For example, a lesser known fact about the iconic Women’s Suffrage Parade of 1913 is that African American women were asked to march separately, behind white women—although some refused this compromise and marched where they wanted, such as activist Ida B. Wells. The second wave of the feminist movement began, in the 1960s, to include more perspectives and demonstrate the link between race, class, and gender oppression. This trajectory continued with the third wave, in the 1990s, by embracing more multicultural diversity and greater forms of gender roles and identity.

Today, women’s rights are often taught in the wider context of gender equality which includes LGBTQ rights and considers the gender spectrum as opposed to a male/female binary. The interconnected nature of today’s social media culture also highlights our ties to global current issues and considers gender inequalities through a comparative approach. For example, this two-minute video on The Global Gender Gap Report from the World Economic Forum received over twenty thousand views.

As classrooms and communities become increasingly diverse, it is often up to teachers to facilitate inclusive discussions and opportunities for greater understanding of our personal identities and their trajectories from history to today. The following resources look at the importance of talking about intersectionality and approaches for teaching it.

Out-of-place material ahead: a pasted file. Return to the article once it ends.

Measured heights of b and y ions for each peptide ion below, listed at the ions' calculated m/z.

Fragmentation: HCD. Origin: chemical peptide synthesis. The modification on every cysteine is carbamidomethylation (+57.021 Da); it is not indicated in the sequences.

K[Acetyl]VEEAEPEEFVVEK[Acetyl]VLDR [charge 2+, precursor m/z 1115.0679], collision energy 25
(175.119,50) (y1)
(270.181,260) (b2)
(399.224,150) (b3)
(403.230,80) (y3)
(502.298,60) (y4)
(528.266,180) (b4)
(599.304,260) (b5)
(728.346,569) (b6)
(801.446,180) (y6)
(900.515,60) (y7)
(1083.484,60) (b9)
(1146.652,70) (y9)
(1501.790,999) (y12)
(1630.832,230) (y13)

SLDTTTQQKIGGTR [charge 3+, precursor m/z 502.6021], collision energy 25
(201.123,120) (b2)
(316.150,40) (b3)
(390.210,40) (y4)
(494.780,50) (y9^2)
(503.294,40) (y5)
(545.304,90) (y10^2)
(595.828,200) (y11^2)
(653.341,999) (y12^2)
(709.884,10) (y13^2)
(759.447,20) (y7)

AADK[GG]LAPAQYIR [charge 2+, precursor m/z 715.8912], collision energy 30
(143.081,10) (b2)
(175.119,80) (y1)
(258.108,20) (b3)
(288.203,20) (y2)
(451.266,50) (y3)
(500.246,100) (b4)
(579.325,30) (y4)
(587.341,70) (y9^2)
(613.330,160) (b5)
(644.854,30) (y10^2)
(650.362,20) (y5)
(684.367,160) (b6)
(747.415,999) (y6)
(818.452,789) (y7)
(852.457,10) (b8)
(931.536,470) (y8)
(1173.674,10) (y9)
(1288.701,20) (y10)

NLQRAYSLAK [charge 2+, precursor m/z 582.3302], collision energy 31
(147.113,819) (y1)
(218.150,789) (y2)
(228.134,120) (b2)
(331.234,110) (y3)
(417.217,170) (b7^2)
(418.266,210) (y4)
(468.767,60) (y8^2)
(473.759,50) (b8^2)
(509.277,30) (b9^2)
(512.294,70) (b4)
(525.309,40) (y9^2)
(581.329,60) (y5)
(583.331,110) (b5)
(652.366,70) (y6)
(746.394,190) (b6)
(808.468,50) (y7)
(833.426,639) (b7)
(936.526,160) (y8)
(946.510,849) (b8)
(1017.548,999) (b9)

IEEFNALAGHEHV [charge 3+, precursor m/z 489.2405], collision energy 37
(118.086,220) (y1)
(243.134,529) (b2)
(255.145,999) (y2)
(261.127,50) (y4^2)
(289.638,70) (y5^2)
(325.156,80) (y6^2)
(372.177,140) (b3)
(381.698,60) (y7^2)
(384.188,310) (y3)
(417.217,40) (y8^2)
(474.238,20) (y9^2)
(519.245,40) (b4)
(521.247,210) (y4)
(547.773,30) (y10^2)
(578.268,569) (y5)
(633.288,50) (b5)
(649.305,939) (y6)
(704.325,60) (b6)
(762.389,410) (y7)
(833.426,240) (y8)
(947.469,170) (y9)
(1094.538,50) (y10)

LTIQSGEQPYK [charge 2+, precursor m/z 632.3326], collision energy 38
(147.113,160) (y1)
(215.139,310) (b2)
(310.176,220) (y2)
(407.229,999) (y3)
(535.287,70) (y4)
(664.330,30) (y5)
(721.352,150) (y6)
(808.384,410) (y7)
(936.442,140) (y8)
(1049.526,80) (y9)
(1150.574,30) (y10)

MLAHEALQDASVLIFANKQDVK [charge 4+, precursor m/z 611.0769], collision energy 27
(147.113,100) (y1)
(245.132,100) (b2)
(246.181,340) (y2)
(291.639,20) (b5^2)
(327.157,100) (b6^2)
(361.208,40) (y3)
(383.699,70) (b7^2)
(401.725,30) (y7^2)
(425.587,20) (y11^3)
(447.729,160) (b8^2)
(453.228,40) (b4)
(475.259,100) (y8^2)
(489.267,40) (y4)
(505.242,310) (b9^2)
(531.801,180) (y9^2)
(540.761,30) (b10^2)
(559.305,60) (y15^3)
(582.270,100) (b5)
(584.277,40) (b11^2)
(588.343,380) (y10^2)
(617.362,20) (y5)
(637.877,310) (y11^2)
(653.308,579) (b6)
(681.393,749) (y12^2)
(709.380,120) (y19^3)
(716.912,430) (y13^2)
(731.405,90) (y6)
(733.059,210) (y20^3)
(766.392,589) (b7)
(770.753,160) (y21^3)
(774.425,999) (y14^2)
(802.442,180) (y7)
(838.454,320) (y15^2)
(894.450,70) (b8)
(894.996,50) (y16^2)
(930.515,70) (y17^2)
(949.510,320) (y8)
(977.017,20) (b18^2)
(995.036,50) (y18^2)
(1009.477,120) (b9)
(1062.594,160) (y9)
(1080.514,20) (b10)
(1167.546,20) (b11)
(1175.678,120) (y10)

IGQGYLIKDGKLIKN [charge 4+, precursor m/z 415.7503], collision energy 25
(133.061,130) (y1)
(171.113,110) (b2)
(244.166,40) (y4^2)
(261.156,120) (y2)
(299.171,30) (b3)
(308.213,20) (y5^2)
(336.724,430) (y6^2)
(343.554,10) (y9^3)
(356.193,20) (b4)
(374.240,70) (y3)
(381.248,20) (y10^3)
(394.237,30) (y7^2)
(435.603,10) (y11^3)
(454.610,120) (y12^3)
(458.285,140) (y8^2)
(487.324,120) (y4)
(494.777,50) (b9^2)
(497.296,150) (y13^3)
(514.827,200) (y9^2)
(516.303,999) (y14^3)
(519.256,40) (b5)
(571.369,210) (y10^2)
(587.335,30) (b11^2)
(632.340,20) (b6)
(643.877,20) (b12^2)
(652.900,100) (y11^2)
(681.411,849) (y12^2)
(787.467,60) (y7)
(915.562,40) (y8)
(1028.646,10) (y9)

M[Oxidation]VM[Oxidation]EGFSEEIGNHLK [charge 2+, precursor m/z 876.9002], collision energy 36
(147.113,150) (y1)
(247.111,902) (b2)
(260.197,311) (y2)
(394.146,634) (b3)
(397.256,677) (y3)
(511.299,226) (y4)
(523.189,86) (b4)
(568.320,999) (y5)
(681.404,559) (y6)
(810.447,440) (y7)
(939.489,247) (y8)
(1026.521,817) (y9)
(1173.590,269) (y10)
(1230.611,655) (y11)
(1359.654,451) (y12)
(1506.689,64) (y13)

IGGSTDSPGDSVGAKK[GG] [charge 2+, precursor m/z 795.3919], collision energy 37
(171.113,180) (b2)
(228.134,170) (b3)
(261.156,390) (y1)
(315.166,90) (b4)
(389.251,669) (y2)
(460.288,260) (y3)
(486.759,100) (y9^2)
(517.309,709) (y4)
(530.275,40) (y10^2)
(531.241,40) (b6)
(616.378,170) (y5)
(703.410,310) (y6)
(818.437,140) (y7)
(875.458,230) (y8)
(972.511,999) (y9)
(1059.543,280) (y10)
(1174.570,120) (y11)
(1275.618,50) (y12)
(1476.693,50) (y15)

By Mackenzie Abernethy


Teaching the Intersections of Race, Class, and Gender:

What is intersectionality?

The idea of intersectionality acknowledges that we all have multiple identities that affect the way we experience the world.

Definition: Intersectionality refers to the social, economic, and political ways in which identity-based systems of oppression and privilege overlap and influence one another. Each person’s identity is made up of the intersections or overlappings of multiple identities—such as gender, race, ethnicity, sexuality, socioeconomic class, (dis)ability, etc.

“It means understanding that different kinds of oppression are interlinked, and that one can’t liberate only one group without the others. It means acknowledging… intersectionality—the fact that along different axes, we’re all both oppressed and oppressors, privileged and disprivileged.” ― Shiri Eisner, Bi: Notes for a Bisexual Revolution, 2013


Why teach intersectionality?

  • Our backgrounds, identities, and the issues affecting us are diverse and can foster learning about how our the intersections of our identities shape our perspectives and the way we experience the world.
  • To assist students in recognizing which parts of their identity account for bias or might make them feel discriminated against, and to practice constructive communication skills for discussing these issues with peers and in the community.
  • “In the classroom, educators can use an intersectional lens to better relate to and affirm all students—like Nicole—and to help young people understand the relationship between power and privilege….” —Teaching at the Intersections article and case study from Teaching Tolerance.